Initial triage stratification of critically ill mitochondrial patients should include a systemic assessment of all body systems since the disease is multisystemic and patients may develop new organ system involvement during an acute decompensation. Cardiopulmonary failure and acute cerebral events have been described as the leading cause of mortality in adult mitochondrial patients.15 Patients with mitochondrial disease are more likely to have underlying myopathy, immobility, dysphagia, chronic intestinal pseudo-obstruction (CIPO), cardiomyopathy, and cardiac arrhythmias including Wolf–Parkinson–White syndrome—all increasing their risk of cardiorespiratory compromise during illness or medical stress. Renal dysfunction with alterations in fluid and electrolyte homeostasis and impairment of acid–base balance is a potential cause of morbidity and mortality. Tubulointerstitial disease is the most common acute renal manifestation. Focal segmental glomerulosclerosis, steroid resistant nephrotic syndrome, and end-stage renal disease during acute illness have also been described.16 Endocrinopathies can manifest during critical illness in mitochondrial patients. Diabetes mellitus due to insulin insufficiency secondary to islet cell dysfunction or insulin resistance,17, 18, 19 primary adrenal insufficiency, thyroid dysfunction, hypoparathyroidism, and hypogonadism are also seen.20, 21 Patients with mitochondrial diseases may be chronically malnourished with deficiencies of both macro- and micronutrients. Decreases in nutritional intake due to poor oral or enteral tolerance, in the setting of gastrointestinal (GI) dysmotility and paralytic ileus may further compromise nutrition in ill states. A recent study has shown a higher burden of strokes following acute worsening of CIPO in MELAS patients.22

Recommendations

The recommendations below are in addition to routine intensive-care management that might be undertaken for any critically ill patient. They are in addition to routine illness consensus guidelines published previously3 and summarized in Table 3.

  1. 1

    Patients should be provided a summary document by their mitochondrial disease care center of clinical symptoms, organ specific symptoms, baseline cardiorespiratory function, special nutritional needs, medications, allergies, and contraindicated therapies. The document should include anticipatory guidelines for management during critical illness. The document must be updated at each follow-up visit and be readily available for review in an emergency.

  2. 2

    Critically ill mitochondrial disease patients must be carefully triaged at presentation and referred to a center equipped to manage multisystem dysfunction when necessary.

  3. 3

    Ventilatory assessment should include evaluation for aspiration, atelectasis, and infection, and account for underlying issues of abnormal tone, as well as nerve and muscle disease.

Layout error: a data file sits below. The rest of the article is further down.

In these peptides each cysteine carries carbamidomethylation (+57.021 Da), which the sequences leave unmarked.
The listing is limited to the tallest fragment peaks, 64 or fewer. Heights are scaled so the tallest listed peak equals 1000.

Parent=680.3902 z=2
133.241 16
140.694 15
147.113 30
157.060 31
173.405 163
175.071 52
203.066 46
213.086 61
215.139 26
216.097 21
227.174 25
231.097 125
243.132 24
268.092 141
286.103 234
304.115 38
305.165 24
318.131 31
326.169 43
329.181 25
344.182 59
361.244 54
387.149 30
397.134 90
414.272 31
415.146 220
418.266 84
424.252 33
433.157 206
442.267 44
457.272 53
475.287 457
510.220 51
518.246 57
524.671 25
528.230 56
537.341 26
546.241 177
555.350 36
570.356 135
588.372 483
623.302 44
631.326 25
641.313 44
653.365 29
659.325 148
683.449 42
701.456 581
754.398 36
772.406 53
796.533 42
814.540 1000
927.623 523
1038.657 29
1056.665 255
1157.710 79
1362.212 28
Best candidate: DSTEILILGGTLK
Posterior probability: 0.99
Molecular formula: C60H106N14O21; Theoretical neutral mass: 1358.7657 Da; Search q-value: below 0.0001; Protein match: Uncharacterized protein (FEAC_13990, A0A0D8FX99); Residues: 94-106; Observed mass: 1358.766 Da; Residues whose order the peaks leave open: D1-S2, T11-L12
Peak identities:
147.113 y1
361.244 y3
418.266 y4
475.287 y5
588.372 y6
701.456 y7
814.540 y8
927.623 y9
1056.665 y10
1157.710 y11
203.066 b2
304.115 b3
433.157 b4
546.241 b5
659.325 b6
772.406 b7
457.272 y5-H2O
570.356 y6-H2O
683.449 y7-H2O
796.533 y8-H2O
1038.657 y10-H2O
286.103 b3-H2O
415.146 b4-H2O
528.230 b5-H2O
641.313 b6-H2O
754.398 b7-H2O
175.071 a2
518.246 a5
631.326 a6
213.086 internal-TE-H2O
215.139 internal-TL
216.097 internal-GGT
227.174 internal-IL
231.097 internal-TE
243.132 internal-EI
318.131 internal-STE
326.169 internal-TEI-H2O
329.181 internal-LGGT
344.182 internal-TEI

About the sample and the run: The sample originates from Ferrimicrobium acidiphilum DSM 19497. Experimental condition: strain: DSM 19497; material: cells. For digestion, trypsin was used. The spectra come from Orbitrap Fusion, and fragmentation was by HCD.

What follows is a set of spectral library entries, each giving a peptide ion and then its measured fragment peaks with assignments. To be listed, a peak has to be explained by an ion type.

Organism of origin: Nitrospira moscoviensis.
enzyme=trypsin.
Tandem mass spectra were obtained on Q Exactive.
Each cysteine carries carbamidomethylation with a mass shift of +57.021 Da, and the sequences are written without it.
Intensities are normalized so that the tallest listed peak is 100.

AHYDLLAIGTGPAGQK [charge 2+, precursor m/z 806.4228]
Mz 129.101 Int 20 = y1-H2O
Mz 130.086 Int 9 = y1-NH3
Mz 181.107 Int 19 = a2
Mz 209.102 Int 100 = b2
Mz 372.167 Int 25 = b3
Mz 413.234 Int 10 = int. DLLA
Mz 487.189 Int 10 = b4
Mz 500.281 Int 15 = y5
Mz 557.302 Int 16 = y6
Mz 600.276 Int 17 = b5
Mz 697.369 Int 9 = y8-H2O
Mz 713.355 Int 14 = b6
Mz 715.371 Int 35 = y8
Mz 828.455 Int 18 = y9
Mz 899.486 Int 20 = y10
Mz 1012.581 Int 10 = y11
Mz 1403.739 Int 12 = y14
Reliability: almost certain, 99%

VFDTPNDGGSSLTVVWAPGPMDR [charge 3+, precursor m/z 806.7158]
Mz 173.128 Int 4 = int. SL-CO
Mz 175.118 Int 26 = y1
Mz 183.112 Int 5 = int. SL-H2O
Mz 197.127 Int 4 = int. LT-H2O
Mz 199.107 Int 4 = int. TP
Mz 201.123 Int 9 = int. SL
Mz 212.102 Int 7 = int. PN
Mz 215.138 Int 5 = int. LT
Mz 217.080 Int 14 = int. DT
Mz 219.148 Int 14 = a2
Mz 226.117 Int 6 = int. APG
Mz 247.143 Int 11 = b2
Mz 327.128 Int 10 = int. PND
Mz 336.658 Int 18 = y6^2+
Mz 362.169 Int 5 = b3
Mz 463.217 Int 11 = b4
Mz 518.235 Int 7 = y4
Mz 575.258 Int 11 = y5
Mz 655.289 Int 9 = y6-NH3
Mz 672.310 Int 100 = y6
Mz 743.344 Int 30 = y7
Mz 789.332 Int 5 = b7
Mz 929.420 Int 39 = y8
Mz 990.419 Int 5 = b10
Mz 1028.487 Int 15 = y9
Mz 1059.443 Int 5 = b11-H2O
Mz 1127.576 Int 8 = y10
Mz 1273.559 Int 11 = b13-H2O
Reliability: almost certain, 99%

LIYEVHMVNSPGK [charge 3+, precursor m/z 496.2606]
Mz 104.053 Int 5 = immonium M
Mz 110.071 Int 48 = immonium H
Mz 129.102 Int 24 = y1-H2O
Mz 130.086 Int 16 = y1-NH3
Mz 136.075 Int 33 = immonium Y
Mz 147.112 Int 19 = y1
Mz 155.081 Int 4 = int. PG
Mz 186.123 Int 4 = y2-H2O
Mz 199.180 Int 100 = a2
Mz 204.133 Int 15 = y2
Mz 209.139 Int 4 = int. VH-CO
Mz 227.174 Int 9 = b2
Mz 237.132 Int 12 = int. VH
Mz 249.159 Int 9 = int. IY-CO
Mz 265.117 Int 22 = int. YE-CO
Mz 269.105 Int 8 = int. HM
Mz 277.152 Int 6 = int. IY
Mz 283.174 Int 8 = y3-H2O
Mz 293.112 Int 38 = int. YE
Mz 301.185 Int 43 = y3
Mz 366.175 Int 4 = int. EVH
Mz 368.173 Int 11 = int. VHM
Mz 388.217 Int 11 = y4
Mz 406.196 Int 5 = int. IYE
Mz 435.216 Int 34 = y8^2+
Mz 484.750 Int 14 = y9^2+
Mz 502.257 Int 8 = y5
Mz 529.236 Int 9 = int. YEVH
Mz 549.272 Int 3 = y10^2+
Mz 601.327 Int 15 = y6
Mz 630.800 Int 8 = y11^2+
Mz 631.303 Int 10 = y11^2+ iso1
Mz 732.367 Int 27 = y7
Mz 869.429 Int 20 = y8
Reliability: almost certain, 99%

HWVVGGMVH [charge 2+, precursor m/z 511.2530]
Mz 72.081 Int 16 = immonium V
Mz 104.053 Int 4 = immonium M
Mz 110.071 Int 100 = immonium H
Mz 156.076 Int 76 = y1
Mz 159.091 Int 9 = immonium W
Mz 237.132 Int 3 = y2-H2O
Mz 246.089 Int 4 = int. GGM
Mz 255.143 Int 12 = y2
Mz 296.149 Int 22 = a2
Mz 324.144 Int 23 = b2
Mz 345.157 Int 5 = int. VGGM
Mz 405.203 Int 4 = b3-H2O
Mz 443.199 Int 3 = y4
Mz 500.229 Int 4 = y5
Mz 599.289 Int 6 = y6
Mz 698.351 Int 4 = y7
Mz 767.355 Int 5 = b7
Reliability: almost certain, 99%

4. 4

    An echocardiogram should be obtained in instances of hemodynamic dysfunction.

  5. 5

    In patients with pressor-refractory hypotension, empiric administration of stress-dose steroids should be considered; blood levels of adrenocorticotropic hormone and cortisol can be collected immediately prior to facilitate the diagnostic evaluation but their collection should not delay therapy.

  6. 6

    Electrolyte assessment should include sodium, potassium, calcium, magnesium, and phosphate. Recurrent or persistent electrolyte imbalances should prompt an evaluation of renal tubular and adrenal function.

  7. 7

    Patients may acutely develop elevations in lactate or pyruvate resulting in decompensated acidosis and should be monitored closely particularly during introduction of feeds or weaning from respiratory support.

  8. 8

    Thyroid and adrenal function should be assessed in patients at times of critical illness and reassessed during a prolonged intensive care unit stay. Hypo- and hyperglycemia can occur and regular blood glucose monitoring is needed.

  9. 9

    Any change in baseline neurological exam warrants consideration for repeat neuroimaging.

  10. 10

    MELAS patients with pseudo-obstruction should receive closer neurologic follow-up as the symptom may represent a harbinger of stroke.

  11. 11

    Nutritional support must be provided with enteral feeds if tolerated or with peripheral or central parenteral nutrition that is calculated with the help of a trained dietitian. Nutritional support should be started as soon as it is medically safe to do so (preferably within 48 hours of admission) to avoid a prolonged catabolic state that may lead to further metabolic decompensation.

  12. 12

    Hypoglycemia, hypoalbuminemia, or coagulopathy must be excluded if liver dysfunction is suspected. Importantly, hepatocerebral involvement is common in infantile mitochondrial disease; the use of valproate for seizure control must be avoided in these patients as fulminant hepatic failure has been associated with this medication.

  13. 13

    In patients with marrow failure, transfusions with packed red cells or platelets may be necessary. Granulocyte colony-stimulating factor may be required in the setting of severe neutropenia and/or infections. Additional studies and interventions may require the services of a hematologist.

  14. 14

    Supplements and cofactor therapy should be continued when possible.

Endocrinology